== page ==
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The doctrines of various religious sects flourishing especially in the 2nd and 3rd centuries ad in the Near East, teaching that the material world is the imperfect creation of a subordinate power or powers rather than of the perfect and unknowable Divine Being, and that the soul can transcend material existence by means of esoteric knowledge. The Mandaean religion preserves one system of Gnostic belief.
American Heritage® Dictionary of the English Language, Fifth Edition. Copyright © 2016 by Houghton Mifflin Harcourt Publishing Company. Published by Houghton Mifflin Harcourt Publishing Company. All rights reserved.


(Other Non-Christian Religions) a religious movement characterized by a belief in gnosis, through which the spiritual element in man could be released from its bondage in matter: regarded as a heresy by the Christian Church
Collins English Dictionary – Complete and Unabridged, 12th Edition 2014 © HarperCollins Publishers 1991, 1994, 1998, 2000, 2003, 2006, 2007, 2009, 2011, 2014


the beliefs and practices of pre-Christian and early Christian sects, condemned by the church, especially the conviction that matter is evil and that knowledge is more important than faith, and the practice of esoteric mysticism. — Gnostic, n., adj.
See also: Mysticism
the beliefs and practices of pre-Christian and early Christian sects, condemned by the church, especially the conviction that matter is evil and that knowledge is more important than faith, and the practice of esoteric mysticism. Cf. Cainism, Manichaeism, Valentinianism. — Gnostic, n., adj.
See also: Heresy
the doctrines of any of various dualistic sects among the Jews and the early Christians who claimed possession of superior spiritual knowledge, explained the creation of the world in an emanational manner, and condemned matter as evil. — Gnostic, n., adj.
See also: Philosophy
-Ologies & -Isms. Copyright 2008 The Gale Group, Inc. All rights reserved.
ThesaurusAntonymsRelated WordsSynonymsLegend:
Noun1.Gnosticism - a religious orientation advocating gnosis as the way to release a person's spiritual element; considered heresy by Christian churches
heresy, unorthodoxy - a belief that rejects the orthodox tenets of a religion
theological doctrine - the doctrine of a religious group
Mandaeanism, Mandeanism - a Gnostic religion originating the 2nd and 3rd centuries that believes John the Baptist was the Messiah and that incorporates Jewish and Christian elements into a framework of dualistic beliefs
aeon, eon - (Gnosticism) a divine power or nature emanating from the Supreme Being and playing various roles in the operation of the universe
Based on WordNet 3.0, Farlex clipart collection. © 2003-2012 Princeton University, Farlex Inc.


[ˈnɒstɪˌsɪzəm] Ngnosticismo m
Collins Spanish Dictionary - Complete and Unabridged 8th Edition 2005 © William Collins Sons & Co. Ltd. 1971, 1988 © HarperCollins Publishers 1992, 1993, 1996, 1997, 2000, 2003, 2005
References in classic literature ?
"Bog-lights, vapours of mysticism, psychic overtones, soul orgies, wailings among the shadows, weird gnosticisms, veils and tissues of words, gibbering subjectivisms, gropings and maunderings, ontological fantasies, pan-psychic hallucinations--this is the stuff, the phantasms of hope, that fills your bookshelves.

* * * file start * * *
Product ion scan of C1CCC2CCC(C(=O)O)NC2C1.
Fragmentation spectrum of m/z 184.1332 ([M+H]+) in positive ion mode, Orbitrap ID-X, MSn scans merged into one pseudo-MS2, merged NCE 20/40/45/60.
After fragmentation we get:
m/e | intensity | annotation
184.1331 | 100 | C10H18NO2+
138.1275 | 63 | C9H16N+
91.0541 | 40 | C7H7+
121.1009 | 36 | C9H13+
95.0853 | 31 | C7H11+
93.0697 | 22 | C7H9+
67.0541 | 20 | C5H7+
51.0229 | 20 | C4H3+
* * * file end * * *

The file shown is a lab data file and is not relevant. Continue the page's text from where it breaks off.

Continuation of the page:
Among their topics are the study of religion in a post-metaphysical age: philosophical and political reflections, taxonomy is epistemology: theorizing religion and hermeticism polythetically with Wasserstrom's Theses, Nag Hammadi at Eranos: rediscovering Gnosticism among the historians of religions, the repentant magician: "esoteric intimacies" and the enchantment of religious difference, and Luksus and the Hasidic critique of postwar American capitalism.
Synopsis: Throughout the twentieth century, German writers, philosophers, theologians, and historians turned to Gnosticism to make sense of the modern condition.
This is the second of a three-part research project on Early Christianities focusing on Gnosticism and the Pauline traditions.
(1) These movies have all been linked in some way to gnosticism (2) by a variety of scholars and in popular sources, (3) and I will be arguing, first, that their appearance must be seen in relation to the growing presence of gnosticism (or at least a version of gnosticism) in popular culture in the 1980s and 1990s (see below), and, second, that in its rebirth into a new context, ideas about gnosticism underwent some significant changes involving understandings of human empowerment and autonomy.
He uncovers the origins of Gnosticism and the suppression and banishment of magic by the post-pagan, Christian emperors of Rome.
Christians through the centuries have been so tempted, and spiritual writers have labeled these false paths Gnosticism and Pelagianism.
In Chapter two, Two Subtle Enemies of Holiness, Pope Francis speaks about "false forms of holiness that can lead us astray: Gnosticism and Pelagianism.
The online Catholic Encyclopedia has a predictably extensive definition of Gnosticism. What comes as a surprise, however, is how closely its sweeping definition also describes the animating logic of so much online progressivism--contemporary, identity-based, for the young.
Common criticisms of modern Gnosticism target its Orientalism, exoticism, appropriation, commodification and distortion of Asian religions.
His artworks are largely seen as a mystic revelation of a hitherto unknown mythos and pantheon, a synthesis of Jung, Kabala, Gnosticism and various archetypes borrowed from the ancient civilizations of the Mediterranean, the Middle and Far East to encode a synthesis of his views.
As such, these movements were secular religions, modern-day versions of the old Christian heresy called Gnosticism. Since perfection is unattainable in this world, these "religions" could never achieve their ends.